You’re dining al fresco at a small cafe in Sorrento, Italy, overlooking the Gulf of Naples. Seated at a small table with a blue-and-white checkered tablecloth, you see the turquoise waters, smell the ocean aroma, and feel the cool sea breeze on your face. Just then, your waiter delivers a hand-woven basket lined with paper and filled with fried fish and assorted seafood.
Dressed only with a sprinkle of salt and a halved lemon on the side, the ocean morsels crunch with fresh, seaside flavor for a singular essence that blends the brininess of the deep sea with a hint of natural sweetness.
Mixed, Italian-style fried seafood—or fritto misto de mare or frittura di paranza—is truly as simple as delicious food can possibly get. The classic recipe takes a heap of seafood, in an array of varieties, dredges it all in flour and fries the bounty in oil. That’s it. No buttermilk or beer battering necessary—just flour and the fishes’ natural talents.
Real Seafoods Of Italy
In terms of sheer geography, Italy is in a primo position to access some of the world’s best seafood. As the country juts out in its signature boot-shape, it finds itself surrounded by the Adriatic, Ionian, and Tyrrhenian seas, along with the most well-known of that region’s nautical expanses, the Mediterranean Sea.
Excluding northernmost Italy, where fish is less common because of that region’s more mountainous terrain, seafood figures prominently in Italian cuisine, from antipasti to entrées and everything in between. In fact, Italy’s love of seafood and the staple food’s predominance in the countrywide cuisine gave rise to the term frutti di mare, which translates to “fruits of the sea,” but is the catch-all phrase that refers to seafood in general.
"The contents of a fritto misto de mare depends entirely on who creates it and what seafood they decide to harvest for the dish."
Not all regions of Italy celebrate the same seafood. Starting in the north, the Veneto region to the east catches shrimp, eel, clam, and different types of fish. And to the west, Liguria enjoys swordfish, sea bass, tuna, and sardines. Tuscany’s western edge in the central region sees the emergence of a seafood and fish stew known as cacciucco alla livornese, while Le Marche to the east contributes a fish stew called brodetto from the Ancona region.
Italy’s southern region likely offers the biggest bounty in terms of seafood variety. First, Puglia presents hearty dishes like stewed or grilled mussels, octopus, and fish, but the most bountiful offerings come from the islands of Sardinia and Sicily. In Sardinia, fregola—a pasta similar in size and shape to couscous—cooks in a stew with clams, while bottarga (fish eggs), sea urchin, lobster, and octopus salad are also popular, depending on where in Sardinia you find yourself.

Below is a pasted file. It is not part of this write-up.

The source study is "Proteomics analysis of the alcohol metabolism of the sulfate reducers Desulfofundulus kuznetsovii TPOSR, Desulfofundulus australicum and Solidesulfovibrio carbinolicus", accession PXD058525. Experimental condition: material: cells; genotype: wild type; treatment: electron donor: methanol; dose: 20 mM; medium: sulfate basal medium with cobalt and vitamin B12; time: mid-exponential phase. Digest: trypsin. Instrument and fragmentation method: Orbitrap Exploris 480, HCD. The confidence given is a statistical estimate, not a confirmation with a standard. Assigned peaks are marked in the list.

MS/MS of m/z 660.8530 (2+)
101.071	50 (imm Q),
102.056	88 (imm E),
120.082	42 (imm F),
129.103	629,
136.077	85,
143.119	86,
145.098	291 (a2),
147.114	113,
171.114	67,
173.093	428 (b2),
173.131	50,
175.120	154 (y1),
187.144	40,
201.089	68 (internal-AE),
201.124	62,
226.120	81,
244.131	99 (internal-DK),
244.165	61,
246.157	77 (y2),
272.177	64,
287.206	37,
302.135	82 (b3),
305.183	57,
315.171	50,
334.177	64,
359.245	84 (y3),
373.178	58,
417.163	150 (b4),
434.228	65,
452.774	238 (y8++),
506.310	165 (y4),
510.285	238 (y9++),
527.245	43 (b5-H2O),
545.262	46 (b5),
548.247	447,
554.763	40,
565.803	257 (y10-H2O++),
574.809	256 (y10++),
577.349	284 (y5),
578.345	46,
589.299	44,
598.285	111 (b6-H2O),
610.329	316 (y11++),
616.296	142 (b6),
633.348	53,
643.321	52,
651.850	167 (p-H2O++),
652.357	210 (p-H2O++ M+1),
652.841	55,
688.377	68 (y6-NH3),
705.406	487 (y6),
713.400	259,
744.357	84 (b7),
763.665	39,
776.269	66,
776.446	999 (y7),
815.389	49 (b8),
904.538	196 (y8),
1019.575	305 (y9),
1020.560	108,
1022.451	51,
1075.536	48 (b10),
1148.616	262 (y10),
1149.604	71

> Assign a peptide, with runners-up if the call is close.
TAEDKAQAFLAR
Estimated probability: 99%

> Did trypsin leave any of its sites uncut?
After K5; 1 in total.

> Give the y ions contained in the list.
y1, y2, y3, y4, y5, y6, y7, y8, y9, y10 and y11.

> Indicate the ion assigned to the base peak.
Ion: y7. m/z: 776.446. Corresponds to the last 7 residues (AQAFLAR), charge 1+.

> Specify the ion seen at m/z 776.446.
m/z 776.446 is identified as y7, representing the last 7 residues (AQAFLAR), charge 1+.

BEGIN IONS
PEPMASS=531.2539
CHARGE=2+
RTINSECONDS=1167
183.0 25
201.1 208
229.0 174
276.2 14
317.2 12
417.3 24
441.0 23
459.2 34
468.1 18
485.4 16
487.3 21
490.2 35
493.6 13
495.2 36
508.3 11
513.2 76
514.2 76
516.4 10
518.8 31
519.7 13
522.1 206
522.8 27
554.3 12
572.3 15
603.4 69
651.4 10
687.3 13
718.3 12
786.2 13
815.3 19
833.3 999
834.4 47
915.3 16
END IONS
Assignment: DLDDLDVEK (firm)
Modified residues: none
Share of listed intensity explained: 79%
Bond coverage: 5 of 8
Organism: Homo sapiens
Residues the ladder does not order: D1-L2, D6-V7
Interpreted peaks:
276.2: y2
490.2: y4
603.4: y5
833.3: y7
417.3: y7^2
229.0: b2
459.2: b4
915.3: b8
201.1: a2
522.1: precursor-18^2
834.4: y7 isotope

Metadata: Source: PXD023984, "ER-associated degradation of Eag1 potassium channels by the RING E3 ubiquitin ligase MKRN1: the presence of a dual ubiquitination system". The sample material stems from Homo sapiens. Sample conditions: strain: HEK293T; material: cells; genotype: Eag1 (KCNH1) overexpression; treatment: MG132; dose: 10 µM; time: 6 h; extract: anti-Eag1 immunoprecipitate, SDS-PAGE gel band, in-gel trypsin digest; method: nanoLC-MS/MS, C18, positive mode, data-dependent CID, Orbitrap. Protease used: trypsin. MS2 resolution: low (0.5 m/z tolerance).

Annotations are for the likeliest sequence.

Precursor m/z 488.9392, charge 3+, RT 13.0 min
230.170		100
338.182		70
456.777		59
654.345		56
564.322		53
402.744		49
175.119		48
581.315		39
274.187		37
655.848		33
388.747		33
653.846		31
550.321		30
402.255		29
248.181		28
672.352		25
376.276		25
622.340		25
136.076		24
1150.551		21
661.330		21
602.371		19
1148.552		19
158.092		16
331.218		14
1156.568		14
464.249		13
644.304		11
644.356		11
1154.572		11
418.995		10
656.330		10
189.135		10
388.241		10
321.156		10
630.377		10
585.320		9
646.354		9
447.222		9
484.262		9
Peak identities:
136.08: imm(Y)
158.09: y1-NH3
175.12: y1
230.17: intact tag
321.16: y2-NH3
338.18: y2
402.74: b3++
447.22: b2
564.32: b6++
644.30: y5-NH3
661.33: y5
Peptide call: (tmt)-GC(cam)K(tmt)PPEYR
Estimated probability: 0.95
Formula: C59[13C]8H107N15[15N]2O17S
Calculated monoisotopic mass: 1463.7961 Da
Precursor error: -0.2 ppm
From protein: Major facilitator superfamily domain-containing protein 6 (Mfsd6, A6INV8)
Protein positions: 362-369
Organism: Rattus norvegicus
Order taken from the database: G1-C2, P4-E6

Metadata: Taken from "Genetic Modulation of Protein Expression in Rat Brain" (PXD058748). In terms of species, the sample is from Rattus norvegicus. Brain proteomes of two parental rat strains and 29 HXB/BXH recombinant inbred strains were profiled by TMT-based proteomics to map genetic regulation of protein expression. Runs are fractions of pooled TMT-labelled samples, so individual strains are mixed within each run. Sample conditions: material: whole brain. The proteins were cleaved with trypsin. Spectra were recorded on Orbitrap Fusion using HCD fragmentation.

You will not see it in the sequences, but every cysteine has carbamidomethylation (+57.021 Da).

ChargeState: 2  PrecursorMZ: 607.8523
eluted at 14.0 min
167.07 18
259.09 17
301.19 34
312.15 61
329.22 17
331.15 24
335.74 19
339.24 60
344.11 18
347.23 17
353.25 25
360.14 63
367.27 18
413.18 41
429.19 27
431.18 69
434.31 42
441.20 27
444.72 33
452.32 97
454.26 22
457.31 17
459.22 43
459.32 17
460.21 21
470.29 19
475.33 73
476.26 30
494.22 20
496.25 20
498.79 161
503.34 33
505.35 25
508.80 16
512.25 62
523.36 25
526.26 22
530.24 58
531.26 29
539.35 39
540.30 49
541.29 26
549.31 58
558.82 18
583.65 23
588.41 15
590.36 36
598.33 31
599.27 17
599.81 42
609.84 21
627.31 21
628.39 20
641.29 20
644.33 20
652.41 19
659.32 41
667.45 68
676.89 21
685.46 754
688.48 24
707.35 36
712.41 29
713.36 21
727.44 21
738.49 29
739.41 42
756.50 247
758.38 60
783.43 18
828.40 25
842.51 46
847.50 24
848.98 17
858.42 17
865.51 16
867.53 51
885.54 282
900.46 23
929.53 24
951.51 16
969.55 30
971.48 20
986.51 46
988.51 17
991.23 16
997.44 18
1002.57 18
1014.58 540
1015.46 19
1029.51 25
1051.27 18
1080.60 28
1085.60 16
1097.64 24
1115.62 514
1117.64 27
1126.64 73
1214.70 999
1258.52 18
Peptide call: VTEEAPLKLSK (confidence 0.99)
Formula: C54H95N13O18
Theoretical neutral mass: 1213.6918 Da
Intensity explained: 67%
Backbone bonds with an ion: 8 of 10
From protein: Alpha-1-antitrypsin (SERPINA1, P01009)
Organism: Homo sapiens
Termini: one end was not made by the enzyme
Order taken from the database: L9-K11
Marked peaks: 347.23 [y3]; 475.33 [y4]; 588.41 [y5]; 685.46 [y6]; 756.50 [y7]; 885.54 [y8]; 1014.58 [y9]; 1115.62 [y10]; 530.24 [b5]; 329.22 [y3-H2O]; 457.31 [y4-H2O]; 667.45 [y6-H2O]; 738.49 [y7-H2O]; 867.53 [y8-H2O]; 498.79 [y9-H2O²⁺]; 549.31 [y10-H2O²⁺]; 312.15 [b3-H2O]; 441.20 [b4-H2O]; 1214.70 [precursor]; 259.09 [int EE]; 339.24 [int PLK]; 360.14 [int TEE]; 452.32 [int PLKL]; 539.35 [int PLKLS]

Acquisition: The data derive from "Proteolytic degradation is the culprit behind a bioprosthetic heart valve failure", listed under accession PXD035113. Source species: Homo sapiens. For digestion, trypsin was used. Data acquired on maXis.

In Sicily, the island is famous for its plump specimens of sardines that are caught off its shores every single day. One of the more popular sardine dishes is called beccafico, which stuffs the fish with raisins, pine nuts, breadcrumbs, and aromatic herbs. Pasta con le sarde is another rustic and fishy Sicilian dish, with fresh sardines, salted anchovy fillets, and wild fennel over bucatini pasta.
Fried Seafood Brings It Back To Basics
What makes fritto misto de mare so appealing to seafood purists is its simplicity in preparation and its ubiquity throughout multiple regions. No matter where you eat in Italy, there’s likely a local version of fried mixed seafood using whatever ocean ingredients are available to restaurant chefs, home cooks or dockside food vendors.
And that’s the beauty of this dish—the contents of a fritto misto de mare depends entirely on who creates it and what seafood they decide to harvest for the dish. In discovering your own personal mix of fried seafood at home, visit your local grocery store or fish market and see what’s available and what’s the freshest. Grab sardines if they’re available or perhaps some smelt; opt for calamari, using both tentacles and rings; include scallops in your mix; and definitely reel in some medium or large shrimp, head-on if possible.
The world of fritto misto de mare is your oyster! And grab some oysters while you’re at it!
Check out this recipe for fritto misto de mare that incorporates vegetables and a spicy Calabrian chile aioli!
Go Fishing For Paesana As A Dipping Sauce
Sure, the simplicity of fried seafood with a flour dredge and a sprinkle of salt is fantastic and delicious, but adding a side of Paesana pasta sauce for dipping takes fritto misto de mare many fathoms more deep. Paesana’s Marinara sauce is probably the most obvious option, as marinara translates to “seafaring” and has been used for centuries as the go-to sauce for seafood. But don’t forget about our Fra Diavolo sauce, perfect for when you want to add a fiery kick to the subtle seafood flavors. Our Roasted Garlic and Tomato Basil sauces are also flavorful alternatives, adding an aromatic dimension to the bouquet of the sea.
Simply heat any of your favorite Paesana sauces in a saucepan and serve alongside your fritto misto de mare kitchen creation!